Here are some samples of Greek literature that were written before or around the same time as the New Testament. They all use a particular word in Greek and you’ll find the English translation of this word in boldface. Read the passages and see if you can come up with an idea of what the word means:
On this Aristophanes observed: “Now that, Pausanias, is a good suggestion of yours, that we make a point of consulting our comfort in our cups: for I myself am one of those who got such a soaking yesterday.” (source)
The best measure of wine is neither much nor very little; for it is the cause of either grief or madness. It pleases the wine to be the fourth, mixed with three Nymphs. Then it is most suited for the bridal chamber too, but if it breathe too fiercely, it puts the Loves to flight and plunges us in a sleep which is neighbour to death. (source)
If the spear should fall into the sea, it is not lost, for it is jointed of oak and pine, so that when the oak sinks on account of its weight, it causes the other end to rise, and thus is easily recovered. (source)
Many died without an enemy’s stroke as the bodies piled up in the panic. There was crowding and it was difficult to keep one’s feet in the stream. Worst of all, as the rain came down heavily, the river swept downstream as a raging torrent and carried the men with it, drowning them as they struggled to swim in their heavy armour. (source)
At this time, too, it is said that he was holding many papers in his hand and would not let them go, though missiles were flying at him and he was immersed in the sea, but held them above water with one hand and swam with the other; his little boat had been sunk at the outset. (source)
So Holofernes commanded his guards not to hinder her. She remained in the camp three days. She went out each night to the valley of Bethulia, and bathed at the spring in the camp. (source)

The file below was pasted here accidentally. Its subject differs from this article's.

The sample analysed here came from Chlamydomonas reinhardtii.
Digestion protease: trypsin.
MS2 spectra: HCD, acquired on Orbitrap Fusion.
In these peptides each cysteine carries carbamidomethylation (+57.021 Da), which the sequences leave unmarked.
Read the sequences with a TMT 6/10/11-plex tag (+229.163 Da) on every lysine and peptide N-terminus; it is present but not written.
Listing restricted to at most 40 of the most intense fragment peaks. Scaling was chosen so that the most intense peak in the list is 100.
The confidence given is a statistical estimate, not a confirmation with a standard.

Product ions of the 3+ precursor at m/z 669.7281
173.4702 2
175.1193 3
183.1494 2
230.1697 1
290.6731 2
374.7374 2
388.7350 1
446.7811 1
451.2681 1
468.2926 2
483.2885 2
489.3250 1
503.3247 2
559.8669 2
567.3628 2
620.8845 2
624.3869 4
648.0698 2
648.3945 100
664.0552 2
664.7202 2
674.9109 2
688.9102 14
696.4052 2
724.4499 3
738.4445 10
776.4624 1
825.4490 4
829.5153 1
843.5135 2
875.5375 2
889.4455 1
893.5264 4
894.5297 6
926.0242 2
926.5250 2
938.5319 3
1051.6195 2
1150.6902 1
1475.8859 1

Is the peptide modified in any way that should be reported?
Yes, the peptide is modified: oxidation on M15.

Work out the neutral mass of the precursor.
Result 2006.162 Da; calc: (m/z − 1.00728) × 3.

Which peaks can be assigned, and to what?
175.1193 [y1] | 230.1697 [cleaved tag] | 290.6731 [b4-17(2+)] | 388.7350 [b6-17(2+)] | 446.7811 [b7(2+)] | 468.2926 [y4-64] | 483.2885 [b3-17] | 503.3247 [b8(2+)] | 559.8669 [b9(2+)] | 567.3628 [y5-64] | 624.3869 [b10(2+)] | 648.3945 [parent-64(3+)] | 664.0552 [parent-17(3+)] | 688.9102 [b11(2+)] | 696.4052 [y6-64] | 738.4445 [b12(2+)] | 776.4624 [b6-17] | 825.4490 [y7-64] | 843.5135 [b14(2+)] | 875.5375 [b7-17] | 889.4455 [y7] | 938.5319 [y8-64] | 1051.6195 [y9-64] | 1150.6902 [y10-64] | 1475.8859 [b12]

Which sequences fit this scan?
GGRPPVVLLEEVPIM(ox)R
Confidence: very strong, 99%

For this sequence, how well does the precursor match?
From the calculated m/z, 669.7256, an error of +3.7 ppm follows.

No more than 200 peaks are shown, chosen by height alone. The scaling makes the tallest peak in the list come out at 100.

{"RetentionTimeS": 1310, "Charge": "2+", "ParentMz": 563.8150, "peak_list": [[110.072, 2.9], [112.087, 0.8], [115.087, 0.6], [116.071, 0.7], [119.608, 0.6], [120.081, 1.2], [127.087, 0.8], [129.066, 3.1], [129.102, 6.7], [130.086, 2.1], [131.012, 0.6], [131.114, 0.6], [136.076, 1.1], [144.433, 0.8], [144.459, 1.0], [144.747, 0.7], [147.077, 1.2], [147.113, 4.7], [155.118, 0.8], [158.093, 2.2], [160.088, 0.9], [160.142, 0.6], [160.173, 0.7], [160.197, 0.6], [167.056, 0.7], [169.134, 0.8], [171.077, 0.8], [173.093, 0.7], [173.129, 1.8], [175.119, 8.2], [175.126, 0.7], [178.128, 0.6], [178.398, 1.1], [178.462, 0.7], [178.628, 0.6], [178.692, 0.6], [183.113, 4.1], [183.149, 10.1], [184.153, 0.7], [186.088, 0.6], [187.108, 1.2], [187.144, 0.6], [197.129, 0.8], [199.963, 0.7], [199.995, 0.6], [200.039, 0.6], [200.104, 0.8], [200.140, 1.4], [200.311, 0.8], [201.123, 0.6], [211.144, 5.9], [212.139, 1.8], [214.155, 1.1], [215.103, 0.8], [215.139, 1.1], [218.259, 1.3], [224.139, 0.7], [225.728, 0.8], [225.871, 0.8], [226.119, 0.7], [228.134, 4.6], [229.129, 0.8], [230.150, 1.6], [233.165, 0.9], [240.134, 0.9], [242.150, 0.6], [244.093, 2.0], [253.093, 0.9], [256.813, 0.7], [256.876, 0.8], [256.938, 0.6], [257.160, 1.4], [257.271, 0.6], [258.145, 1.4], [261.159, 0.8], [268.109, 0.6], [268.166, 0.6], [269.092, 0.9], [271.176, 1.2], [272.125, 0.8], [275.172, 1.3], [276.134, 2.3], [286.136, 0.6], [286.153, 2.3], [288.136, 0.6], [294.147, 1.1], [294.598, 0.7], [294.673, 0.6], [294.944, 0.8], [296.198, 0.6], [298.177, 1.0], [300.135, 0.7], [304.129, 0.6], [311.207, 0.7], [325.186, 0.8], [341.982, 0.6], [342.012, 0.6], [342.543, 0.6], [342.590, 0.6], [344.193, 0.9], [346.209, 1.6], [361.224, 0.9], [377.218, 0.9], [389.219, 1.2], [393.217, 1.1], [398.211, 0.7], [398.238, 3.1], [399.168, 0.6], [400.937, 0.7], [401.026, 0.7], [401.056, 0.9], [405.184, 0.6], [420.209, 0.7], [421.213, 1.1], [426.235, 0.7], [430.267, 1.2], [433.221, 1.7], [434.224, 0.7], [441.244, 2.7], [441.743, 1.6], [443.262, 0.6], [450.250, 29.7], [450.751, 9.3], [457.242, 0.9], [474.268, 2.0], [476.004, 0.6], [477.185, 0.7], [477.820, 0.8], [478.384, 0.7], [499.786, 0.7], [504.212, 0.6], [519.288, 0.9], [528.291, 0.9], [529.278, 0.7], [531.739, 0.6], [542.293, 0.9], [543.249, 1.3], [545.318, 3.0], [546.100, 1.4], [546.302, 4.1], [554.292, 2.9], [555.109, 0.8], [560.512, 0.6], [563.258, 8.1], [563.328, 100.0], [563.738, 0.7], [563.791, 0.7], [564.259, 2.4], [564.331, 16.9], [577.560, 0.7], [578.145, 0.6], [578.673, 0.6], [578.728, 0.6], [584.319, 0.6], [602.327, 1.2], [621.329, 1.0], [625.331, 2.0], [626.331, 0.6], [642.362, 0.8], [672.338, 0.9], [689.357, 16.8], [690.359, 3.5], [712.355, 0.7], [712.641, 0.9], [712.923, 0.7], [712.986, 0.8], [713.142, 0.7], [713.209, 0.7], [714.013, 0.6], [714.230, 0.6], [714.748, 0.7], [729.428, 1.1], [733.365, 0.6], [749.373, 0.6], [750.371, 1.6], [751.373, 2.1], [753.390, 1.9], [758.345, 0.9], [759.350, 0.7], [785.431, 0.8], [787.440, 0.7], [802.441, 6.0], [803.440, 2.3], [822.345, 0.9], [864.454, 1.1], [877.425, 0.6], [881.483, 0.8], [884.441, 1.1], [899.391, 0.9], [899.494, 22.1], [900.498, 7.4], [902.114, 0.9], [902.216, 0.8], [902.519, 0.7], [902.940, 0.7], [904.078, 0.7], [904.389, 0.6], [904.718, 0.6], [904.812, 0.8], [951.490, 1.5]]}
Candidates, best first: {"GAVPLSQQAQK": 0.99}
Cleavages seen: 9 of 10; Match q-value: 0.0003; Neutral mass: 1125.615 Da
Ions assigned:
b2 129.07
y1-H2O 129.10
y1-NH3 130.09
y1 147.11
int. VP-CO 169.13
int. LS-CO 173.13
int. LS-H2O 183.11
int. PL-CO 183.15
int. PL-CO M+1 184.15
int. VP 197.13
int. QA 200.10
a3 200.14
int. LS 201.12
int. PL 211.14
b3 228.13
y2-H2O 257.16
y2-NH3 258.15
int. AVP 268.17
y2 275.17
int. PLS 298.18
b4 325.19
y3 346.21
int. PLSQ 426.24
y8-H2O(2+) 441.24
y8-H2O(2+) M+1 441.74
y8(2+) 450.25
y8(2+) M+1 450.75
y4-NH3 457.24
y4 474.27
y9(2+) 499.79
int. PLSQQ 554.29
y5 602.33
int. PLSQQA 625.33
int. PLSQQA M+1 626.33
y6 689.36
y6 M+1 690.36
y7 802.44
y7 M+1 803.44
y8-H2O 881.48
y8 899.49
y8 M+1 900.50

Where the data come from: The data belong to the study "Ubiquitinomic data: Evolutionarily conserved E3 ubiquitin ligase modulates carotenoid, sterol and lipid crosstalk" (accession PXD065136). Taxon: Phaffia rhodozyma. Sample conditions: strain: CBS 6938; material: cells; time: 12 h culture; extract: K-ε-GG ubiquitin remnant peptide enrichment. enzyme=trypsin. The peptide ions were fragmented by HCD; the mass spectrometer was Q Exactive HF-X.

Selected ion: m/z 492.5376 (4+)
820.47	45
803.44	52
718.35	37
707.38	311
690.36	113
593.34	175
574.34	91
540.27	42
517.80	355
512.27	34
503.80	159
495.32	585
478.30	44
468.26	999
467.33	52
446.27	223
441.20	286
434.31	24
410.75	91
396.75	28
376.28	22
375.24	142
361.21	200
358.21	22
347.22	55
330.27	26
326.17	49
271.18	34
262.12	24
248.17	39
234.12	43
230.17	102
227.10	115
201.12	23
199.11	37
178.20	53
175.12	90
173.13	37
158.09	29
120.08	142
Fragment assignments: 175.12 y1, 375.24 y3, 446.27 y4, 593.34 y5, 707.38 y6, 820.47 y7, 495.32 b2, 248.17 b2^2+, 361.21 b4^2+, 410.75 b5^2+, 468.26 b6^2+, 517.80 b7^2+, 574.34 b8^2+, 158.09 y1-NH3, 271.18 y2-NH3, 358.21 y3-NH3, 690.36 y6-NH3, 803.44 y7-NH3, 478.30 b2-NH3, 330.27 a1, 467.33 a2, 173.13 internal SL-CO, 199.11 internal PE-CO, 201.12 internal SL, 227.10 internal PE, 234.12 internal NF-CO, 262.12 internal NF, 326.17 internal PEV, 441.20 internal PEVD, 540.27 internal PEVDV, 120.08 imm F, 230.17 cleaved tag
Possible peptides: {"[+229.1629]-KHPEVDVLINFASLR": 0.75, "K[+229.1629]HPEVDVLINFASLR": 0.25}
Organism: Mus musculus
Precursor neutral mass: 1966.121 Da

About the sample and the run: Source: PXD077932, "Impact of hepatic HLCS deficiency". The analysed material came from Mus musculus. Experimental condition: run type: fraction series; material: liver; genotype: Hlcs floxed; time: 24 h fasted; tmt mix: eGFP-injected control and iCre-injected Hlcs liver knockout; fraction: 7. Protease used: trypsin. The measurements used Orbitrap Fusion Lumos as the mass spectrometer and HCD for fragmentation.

He that washeth himself after the touching of a dead body, if he touch it again, what availeth his washing? (source)
If the title of this post hasn’t already given it away, these are all variants of the Greek word, baptizo (βαπτίζω), from whence we get the English word, “baptize.” The translations vary, but they all carry the idea of submersion. Most are submersions into water, but “plunges us in a sleep” shows that figurative submersions are possible, too. Notice that the word itself does not imply a ceremony.
There is a tendency to restrict words to certain religious meanings and apply these meanings elsewhere. Baptism is a good example of this. We are commanded to be baptized and to baptize others, but some well-meaning Christians apply the water baptism commanded in the Great Commission (Matt 28:19) to the baptism of the Holy Spirit (1 Cor 12:13), then they dabble John’s Baptism of repentance into the mix (Matt 3:1-6) and all of the sudden we get into some really confusing and false teachings.
The word, baptize, simply means to submerge. Remember that next time you see baptism in the Bible and allow the context to determine who is submerging whom into what. Also, if you are drinking coffee during your Bible study and posting pictures to facebook to show off how holy you are, you can take a donut, submerge it into your coffee, and tell everyone that you baptized this morning. Just sayin’